As to the Twitter barrage over the mention of Vladimir Putin, I don't get what all the fuss is about. I don't think a mention of him trivializes current events any more than a late-night comedian cracking wise. I don't know that it had the cheap heat the WWE was seeking, but it didn't make any waves for me as a viewer. Lana did her job well, bringing out Rusev's bestial side while managing to look both appealing and intriguing, qualities that very often do not go together. Rusev's background makes for an interesting presentation, but he'll have to overcome the rather slow pacing of his matches in front of a hot crowd. If the intent was to make a statement, they could have just fed him Kofi Kingston as they did the next night.


EXTREME: Evolution vs. The Shield


As much as I abhor Triple H's reluctance (read: refusal) to step out of the spotlight for a solid year or two at least as an active competitor, I'm good with it so long as it manages to further the roster of the future. I'm sure it's exciting for the stars of tomorrow to mix things up with a huge name, and given his history on and off-stage, it makes sense to have him serve as the occasional adversary to get the point across. The decision to pair him up with Randy Orton and Batista to reform Evolution, particularly with all the buildup to that event being those three gentlemen at each other's throats, was again not something I personally was clamoring for but I get it. If Sunday's match with The Shield was the result, I'm even better with it.


Six-man matches are tough, but the extreme rules definitely helped to allow for all six competitors to get adequate face time. I thought it was a perfect choice for The Shield, as they mix brawling and aerial very well as a trio and it was all on display. The start of the match was the usual routine,  but when chaos broke out and heavy move after heavy move started landing things really picked up. I thought the fight through the arena was well done, and certainly Seth Rollins demonstrated his underrated value with the move of the night off the railing. The ending sequence with Batista and Reigns squaring off was intelligently done, not only for the obvious win of the fans in the arena wanting Big Dave to get the bad end of the deal but also with Reigns getting a chance to showcase his clear main event push with a convincing pin over an established name. I was glad to see Evolution taking the "L" here, to be sure, but appreciated the way the match was planned and executed. It lived up to the hype.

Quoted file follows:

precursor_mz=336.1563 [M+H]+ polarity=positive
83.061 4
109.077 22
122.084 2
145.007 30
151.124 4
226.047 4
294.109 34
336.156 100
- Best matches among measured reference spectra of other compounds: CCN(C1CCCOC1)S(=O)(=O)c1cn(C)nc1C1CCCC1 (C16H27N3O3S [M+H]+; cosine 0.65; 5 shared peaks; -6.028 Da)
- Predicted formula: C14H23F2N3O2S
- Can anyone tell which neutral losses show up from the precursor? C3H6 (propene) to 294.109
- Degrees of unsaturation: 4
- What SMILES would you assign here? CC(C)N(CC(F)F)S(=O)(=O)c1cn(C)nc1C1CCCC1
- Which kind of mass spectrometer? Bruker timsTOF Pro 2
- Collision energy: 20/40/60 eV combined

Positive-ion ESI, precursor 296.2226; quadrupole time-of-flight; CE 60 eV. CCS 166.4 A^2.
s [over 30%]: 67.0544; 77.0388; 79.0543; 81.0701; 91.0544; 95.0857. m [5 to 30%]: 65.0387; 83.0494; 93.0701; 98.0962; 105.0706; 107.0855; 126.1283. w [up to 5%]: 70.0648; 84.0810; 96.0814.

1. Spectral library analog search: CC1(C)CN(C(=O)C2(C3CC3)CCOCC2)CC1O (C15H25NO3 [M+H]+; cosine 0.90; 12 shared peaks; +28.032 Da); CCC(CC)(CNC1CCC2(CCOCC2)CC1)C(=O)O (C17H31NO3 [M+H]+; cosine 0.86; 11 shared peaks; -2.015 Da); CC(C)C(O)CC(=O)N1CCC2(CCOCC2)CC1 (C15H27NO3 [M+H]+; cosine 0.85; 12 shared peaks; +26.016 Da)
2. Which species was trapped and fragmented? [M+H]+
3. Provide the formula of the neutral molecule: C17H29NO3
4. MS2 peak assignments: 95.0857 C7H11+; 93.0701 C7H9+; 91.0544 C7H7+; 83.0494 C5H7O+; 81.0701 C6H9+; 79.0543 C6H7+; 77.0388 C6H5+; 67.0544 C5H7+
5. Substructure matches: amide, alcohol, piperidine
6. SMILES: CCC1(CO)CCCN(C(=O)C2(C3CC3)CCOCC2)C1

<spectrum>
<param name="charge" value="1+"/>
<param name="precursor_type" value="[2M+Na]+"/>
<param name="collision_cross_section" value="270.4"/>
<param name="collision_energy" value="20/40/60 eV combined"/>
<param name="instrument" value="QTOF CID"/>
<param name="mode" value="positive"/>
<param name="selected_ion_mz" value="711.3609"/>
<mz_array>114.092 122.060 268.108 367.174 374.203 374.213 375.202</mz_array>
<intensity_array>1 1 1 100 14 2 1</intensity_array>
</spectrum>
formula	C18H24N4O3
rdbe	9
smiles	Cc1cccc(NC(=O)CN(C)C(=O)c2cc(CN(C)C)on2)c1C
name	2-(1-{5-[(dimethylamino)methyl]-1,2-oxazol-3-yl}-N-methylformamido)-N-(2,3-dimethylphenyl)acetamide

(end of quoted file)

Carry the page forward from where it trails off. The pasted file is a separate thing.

EHHH: Divas Match


Stop me if you've heard this one before, but the WWE just can't seem to get this formula right on a PPV. New champion Paige is intriguing (and very deserving, for any of those that have watched her work before her promotion), and with AJ Lee on the sidelines, competition for her belt is not exactly busting down the walls. Lee's cohort Tamina makes sense from a storyline perspective, naturally, but AJ's own disappearing act has left it somewhat unfinished. Snuka's ring time has been limited since taking on that "valet" role, so this one was going to be challenging from the start.


The match itself was about what you would expect from a champion finding her stride and place on the roster and a challenger who has ample strength but is otherwise limited. Is there some sort of rule that a Divas match has to have a sloppy finish? It certainly seems that way. If you had a shot every time you heard the referee said "Watch the hair!" you'd have been unconscious by the three-minute mark. You may have preferred it. Paige provides a really solid alternative to what the women's division has going on right now. It would be highly unfortunate if this was as good as it gets. Book a feud with Summer Rae, stat.